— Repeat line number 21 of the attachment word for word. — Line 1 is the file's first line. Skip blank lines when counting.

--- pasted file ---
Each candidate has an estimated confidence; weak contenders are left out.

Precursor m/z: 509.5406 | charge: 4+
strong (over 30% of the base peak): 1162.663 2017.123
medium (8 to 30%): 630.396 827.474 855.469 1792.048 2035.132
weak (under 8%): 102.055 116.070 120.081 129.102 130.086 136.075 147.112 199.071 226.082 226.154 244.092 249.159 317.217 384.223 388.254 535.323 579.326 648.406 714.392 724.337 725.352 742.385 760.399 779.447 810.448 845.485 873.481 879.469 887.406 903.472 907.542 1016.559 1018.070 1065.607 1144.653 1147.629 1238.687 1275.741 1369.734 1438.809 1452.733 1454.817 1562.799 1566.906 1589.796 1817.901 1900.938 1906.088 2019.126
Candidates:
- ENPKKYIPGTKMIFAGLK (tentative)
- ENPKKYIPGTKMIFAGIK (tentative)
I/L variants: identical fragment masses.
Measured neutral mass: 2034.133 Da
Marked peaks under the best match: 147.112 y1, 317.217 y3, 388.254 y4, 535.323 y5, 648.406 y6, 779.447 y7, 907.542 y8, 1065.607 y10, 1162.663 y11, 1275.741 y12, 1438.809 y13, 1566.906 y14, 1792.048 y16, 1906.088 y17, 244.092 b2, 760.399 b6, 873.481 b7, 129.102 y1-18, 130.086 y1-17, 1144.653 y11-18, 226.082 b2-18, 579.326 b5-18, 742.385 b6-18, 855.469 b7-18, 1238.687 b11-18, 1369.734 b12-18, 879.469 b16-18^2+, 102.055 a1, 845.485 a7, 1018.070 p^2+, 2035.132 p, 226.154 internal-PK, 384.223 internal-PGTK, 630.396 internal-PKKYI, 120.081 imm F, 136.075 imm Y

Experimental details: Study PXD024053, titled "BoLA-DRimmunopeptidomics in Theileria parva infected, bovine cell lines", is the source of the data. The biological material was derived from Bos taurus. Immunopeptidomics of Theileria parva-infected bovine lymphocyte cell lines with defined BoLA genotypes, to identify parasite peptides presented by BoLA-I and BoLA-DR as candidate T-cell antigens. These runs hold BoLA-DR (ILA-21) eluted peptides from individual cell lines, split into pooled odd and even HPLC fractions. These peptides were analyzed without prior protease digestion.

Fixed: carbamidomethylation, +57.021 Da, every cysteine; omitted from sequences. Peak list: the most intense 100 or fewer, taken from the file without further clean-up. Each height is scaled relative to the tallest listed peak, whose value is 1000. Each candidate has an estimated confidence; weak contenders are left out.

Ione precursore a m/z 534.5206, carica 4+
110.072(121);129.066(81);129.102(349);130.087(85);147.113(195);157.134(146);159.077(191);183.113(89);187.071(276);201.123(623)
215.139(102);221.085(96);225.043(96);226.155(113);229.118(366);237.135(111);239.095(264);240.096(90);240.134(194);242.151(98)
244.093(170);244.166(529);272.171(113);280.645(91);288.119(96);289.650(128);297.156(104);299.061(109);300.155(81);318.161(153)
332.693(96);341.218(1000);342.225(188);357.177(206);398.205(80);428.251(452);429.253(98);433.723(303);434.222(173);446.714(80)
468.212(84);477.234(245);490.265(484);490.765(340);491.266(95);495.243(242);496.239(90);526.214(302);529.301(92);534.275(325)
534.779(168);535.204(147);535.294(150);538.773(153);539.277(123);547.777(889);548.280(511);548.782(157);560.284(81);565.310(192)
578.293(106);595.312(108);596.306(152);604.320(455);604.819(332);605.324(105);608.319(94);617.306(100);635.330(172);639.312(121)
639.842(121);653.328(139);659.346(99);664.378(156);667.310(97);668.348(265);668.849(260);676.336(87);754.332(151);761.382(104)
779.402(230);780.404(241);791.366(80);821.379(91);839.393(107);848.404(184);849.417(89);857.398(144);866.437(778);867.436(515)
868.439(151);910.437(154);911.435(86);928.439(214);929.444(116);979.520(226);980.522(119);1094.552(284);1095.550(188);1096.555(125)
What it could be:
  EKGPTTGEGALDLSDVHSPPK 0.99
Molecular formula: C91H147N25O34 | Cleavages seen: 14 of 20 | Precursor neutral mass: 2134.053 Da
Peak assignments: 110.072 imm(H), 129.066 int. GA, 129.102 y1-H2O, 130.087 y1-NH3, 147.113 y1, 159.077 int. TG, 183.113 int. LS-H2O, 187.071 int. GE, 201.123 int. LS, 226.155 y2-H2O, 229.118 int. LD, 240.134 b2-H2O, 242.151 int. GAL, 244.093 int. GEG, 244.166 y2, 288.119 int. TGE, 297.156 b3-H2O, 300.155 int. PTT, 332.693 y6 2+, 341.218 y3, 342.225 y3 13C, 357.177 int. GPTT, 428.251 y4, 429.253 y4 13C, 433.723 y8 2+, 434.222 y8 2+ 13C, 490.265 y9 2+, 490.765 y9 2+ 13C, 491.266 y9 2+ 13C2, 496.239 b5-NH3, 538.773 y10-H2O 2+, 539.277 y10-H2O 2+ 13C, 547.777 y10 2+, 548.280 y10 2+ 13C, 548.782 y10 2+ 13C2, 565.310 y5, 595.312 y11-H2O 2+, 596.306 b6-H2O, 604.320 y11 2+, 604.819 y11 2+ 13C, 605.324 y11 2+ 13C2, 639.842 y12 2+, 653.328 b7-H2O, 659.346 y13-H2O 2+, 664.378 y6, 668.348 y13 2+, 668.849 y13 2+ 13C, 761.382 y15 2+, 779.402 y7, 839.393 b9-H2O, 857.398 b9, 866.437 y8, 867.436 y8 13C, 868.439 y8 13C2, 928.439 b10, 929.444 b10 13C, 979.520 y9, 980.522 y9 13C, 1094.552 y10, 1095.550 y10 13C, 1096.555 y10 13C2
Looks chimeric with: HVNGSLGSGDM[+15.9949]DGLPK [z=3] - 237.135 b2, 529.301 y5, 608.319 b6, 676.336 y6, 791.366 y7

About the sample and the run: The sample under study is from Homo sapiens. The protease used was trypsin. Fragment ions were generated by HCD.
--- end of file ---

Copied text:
578.293(106);595.312(108);596.306(152);604.320(455);604.819(332);605.324(105);608.319(94);617.306(100);635.330(172);639.312(121)